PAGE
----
I will not defend big business, environmental ruin, or war tactics, but I will point out grassroots movements, sustainable initiatives, peace-workers and vast tracts of wilderness.  This trip has opened up a way for me to look at the US with pride again, and looking home I see the countless American communities of people who live with respect, care and love.  For the first time in my life, I say this without flinching or feeling cheesy: I am proud to be an American.

Don’t forget to hug

When I was little my mom said to me, “you need five hugs a day to survive, eight hugs to feel good, and twelve hugs to soar.”  For my whole life I have lived by this lesson, embracing my family, friends, and even acquaintances I’ve just met.  It would be an understatement to say I love hugs.  Despite this, I have found myself in somewhat of a hug-drought since I began my travels (as I write this Erin is promising to hug me more…even though she has a touch of sass in her voice I chose to believe her).  Why is this?  I meet so many people each day, and yet my arms are aching in unwanted solitude.  My body is responding by shutting down–last week I came down with a terrible head and sinus cold, causing my eyes to ache and my nose to sound like a coughing train every time I try to breathe through it.  Okay, maybe I’m being melodramatic.  The cold I got from Erin, not a lack of hugs.  But still. 

I didn’t notice the lack of hugs until this past Thursday when we arrived in Alexandra where we met Alice Evatt, a good friend of my cousins’.  Though Alice and I had been emailing since I began planning for this trip, we did not meet in person until that afternoon.  As soon as she spotted us sitting at the bus stop amid our stuffed backpacks and canvas bags of food, she walked across the street and wrapped me up in a hug that was so strong and welcoming that it counted as three.  She then scooped up some of our bags, helped us over to her car and drove us to the lookout where we could see the mountains rise up like the sides of a bowl to hold Alex and Clyde, the town over.  Wild thyme spread across the land, growing up around rocks in sandy soil and casting a purple color on the land while snow still streaked the mountaintops on the horizon.  As we stood at the lookout the wind whipped our hair and Alice explained the town’s gold-mining history and fruit-growing present.  Living up to the lesson #2 from the Magic Bus Drivers, Alice then brought us to see Alex’s claim to fame:  the clock on the hill, the largest outdoor clock in the southern hemisphere.  It is quite impressive, though no one in town can ever use the excuse they lost track of time.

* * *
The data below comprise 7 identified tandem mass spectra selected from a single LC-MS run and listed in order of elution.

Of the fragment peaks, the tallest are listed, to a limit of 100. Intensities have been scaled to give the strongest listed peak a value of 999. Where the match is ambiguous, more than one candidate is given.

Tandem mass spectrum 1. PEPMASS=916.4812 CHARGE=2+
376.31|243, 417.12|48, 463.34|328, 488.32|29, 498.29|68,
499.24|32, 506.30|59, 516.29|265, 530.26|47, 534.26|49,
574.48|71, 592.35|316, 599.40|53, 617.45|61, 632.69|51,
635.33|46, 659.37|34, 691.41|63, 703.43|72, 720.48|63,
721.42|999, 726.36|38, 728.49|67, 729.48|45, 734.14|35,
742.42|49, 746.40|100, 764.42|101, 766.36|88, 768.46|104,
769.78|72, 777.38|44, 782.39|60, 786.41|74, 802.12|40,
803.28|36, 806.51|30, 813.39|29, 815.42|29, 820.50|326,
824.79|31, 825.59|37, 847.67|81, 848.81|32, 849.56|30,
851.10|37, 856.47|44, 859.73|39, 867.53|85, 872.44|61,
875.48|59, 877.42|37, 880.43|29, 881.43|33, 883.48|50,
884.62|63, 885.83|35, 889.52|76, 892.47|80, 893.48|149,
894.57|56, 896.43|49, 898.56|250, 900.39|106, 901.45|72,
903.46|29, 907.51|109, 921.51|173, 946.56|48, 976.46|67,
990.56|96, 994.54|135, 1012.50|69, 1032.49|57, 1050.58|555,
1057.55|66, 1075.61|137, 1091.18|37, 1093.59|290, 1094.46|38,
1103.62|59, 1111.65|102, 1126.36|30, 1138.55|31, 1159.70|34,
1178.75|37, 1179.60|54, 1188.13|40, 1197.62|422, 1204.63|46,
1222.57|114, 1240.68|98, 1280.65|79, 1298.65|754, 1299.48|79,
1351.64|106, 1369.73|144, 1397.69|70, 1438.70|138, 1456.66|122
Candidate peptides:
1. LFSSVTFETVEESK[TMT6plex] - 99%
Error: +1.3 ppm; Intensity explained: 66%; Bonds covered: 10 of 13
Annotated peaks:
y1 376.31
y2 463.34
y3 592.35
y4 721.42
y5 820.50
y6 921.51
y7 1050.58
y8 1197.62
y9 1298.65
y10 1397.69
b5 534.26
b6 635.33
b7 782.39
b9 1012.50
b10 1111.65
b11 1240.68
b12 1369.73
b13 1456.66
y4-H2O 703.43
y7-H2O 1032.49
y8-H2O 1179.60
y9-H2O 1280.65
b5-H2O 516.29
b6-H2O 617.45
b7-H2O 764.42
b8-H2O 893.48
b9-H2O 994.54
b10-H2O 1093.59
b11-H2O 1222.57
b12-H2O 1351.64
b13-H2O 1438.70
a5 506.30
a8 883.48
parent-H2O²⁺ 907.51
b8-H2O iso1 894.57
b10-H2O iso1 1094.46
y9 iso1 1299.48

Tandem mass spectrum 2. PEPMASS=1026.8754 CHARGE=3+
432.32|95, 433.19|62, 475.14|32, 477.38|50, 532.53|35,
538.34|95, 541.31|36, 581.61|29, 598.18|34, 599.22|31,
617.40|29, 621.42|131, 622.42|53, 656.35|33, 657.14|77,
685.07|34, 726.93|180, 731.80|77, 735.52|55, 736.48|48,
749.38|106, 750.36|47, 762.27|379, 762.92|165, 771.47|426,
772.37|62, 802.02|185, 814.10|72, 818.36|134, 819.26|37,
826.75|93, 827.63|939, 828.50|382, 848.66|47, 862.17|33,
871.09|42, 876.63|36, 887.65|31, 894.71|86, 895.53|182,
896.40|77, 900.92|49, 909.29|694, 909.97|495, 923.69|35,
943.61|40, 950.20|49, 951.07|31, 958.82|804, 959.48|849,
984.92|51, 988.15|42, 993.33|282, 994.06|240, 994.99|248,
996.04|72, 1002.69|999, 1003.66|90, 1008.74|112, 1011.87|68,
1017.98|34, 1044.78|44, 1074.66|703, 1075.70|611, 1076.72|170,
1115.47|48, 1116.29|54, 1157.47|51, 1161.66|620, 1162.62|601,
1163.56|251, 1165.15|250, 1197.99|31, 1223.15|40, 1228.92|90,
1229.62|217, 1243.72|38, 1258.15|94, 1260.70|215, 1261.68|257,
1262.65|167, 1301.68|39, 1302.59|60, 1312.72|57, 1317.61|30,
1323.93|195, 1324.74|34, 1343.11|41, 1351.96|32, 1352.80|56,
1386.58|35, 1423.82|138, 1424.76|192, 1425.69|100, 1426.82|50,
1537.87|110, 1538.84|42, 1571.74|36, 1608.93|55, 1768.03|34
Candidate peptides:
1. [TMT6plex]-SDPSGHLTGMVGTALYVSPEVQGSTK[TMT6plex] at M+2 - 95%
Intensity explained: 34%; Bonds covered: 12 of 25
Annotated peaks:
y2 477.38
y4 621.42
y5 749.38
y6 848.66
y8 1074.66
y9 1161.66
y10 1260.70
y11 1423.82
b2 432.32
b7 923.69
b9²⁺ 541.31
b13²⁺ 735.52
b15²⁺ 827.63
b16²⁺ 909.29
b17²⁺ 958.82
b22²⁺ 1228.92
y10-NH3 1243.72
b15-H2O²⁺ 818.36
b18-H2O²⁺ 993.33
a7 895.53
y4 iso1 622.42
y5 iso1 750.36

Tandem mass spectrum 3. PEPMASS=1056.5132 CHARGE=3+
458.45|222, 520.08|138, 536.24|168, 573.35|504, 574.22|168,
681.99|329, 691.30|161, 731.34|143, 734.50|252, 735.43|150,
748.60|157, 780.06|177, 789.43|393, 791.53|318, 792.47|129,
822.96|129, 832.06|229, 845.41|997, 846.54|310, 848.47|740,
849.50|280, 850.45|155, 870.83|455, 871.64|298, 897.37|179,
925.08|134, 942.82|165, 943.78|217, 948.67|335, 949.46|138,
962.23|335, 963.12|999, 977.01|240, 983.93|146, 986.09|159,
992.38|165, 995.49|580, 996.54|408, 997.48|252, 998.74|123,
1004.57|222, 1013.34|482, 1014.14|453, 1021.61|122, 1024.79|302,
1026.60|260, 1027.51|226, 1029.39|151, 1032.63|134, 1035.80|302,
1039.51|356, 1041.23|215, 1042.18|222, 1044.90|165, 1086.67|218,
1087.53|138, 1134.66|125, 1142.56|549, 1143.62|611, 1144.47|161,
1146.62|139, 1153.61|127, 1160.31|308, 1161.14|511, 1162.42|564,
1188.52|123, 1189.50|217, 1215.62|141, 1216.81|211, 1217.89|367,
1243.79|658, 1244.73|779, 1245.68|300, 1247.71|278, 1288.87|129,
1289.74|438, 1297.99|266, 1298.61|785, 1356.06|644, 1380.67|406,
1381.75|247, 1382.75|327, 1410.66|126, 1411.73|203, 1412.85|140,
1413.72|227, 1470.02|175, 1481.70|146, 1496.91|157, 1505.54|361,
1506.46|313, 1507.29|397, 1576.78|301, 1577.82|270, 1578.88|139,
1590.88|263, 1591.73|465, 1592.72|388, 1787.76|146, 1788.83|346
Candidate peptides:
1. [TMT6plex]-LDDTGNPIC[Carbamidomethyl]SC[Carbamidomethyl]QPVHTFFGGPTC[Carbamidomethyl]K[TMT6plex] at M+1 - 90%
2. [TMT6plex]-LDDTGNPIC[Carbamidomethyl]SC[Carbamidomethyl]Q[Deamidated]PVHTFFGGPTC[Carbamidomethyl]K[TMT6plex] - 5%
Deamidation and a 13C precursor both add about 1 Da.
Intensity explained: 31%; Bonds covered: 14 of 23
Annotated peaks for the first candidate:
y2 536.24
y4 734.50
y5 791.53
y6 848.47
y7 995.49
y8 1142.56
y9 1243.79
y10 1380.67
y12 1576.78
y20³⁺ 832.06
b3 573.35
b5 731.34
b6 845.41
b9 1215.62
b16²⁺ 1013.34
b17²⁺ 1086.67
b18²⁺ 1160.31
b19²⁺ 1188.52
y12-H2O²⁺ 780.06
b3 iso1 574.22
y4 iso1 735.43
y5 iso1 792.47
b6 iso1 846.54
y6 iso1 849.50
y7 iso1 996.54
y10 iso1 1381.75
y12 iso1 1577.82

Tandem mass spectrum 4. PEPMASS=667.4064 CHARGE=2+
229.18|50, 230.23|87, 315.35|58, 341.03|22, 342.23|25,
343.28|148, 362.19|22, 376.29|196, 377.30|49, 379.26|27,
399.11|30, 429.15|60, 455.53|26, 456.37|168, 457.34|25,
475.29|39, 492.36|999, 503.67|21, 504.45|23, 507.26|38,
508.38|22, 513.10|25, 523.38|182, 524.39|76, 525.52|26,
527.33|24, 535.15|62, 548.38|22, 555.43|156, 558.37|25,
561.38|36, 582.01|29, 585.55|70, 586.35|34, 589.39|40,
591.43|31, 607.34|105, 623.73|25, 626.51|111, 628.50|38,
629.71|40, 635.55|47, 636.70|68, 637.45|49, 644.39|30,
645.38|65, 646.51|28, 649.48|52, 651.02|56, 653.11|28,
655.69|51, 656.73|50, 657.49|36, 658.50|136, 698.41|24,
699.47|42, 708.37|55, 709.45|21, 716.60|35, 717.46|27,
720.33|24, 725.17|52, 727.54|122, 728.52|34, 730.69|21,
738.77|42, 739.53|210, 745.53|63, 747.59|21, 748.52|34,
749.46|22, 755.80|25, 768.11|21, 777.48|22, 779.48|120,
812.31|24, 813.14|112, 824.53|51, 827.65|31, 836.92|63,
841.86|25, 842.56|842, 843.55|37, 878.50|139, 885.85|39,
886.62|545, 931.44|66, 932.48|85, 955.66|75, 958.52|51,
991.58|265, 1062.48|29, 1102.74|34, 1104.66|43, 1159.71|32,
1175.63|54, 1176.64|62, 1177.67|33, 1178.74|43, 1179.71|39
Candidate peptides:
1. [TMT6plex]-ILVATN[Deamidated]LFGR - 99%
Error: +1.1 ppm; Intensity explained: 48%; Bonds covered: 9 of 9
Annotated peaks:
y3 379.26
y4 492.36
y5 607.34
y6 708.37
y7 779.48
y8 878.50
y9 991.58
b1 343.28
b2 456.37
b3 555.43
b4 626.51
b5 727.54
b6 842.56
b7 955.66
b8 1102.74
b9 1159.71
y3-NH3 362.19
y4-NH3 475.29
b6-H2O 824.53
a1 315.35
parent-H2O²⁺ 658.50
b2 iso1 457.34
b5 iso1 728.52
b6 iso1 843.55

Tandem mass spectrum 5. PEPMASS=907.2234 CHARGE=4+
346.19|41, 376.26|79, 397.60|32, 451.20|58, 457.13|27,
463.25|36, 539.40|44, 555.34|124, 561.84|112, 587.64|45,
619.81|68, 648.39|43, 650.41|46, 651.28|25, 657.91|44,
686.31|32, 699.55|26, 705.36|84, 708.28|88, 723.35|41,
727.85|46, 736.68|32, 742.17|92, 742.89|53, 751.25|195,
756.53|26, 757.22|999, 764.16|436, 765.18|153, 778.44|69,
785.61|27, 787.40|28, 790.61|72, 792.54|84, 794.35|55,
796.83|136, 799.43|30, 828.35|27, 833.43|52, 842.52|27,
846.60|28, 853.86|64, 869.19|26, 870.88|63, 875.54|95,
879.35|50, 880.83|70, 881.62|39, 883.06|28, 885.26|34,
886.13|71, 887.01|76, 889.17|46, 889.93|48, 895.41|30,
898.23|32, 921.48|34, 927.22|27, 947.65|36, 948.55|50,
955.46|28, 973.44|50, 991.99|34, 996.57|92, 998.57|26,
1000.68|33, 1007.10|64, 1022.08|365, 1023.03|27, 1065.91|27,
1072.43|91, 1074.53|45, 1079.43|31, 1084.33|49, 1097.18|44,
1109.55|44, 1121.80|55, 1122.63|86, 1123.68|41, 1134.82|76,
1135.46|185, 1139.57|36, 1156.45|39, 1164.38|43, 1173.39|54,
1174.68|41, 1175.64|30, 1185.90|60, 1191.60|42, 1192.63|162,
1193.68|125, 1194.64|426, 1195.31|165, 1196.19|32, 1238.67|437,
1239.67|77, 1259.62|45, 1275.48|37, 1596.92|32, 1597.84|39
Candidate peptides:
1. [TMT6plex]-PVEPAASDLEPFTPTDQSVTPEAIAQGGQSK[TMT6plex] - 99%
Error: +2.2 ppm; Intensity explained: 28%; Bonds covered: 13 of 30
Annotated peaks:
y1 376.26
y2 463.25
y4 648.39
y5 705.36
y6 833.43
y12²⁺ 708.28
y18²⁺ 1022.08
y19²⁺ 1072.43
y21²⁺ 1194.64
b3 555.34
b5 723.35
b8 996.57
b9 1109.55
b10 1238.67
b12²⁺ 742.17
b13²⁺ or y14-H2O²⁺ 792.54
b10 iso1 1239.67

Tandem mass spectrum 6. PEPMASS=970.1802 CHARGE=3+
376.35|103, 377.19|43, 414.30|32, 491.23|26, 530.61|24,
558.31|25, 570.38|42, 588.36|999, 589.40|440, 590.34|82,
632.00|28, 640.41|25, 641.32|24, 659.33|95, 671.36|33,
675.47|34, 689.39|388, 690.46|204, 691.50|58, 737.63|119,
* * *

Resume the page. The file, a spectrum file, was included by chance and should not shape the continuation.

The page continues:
After a brief sightseeing venture through the town, we arrived at Alice’s house.  It was such a relief to relax after our 9-hour bus ride!  My cold had a tight grip on my head by this point and I was grateful for a large supply of toilet-paper tissues and a cold glass of water.  Alice and her boyfriend Anthony made us feel so much at home; Alice cooked a great meal of lamb with Anthony’s family mint sauce and wild thyme, kumara, mashed potatoes, peas, asparagus, and a bottle of local Riesling from Black Ridge Vineyard.  It was the best meal I’ve had since I left Vermont!  For dessert she made pavlova, two meringue type cakes with whipped cream and kiwis, or as Erin calls it, “the dessert of the angels.”  Needless to say, we ate the leftover pavlova for breakfast.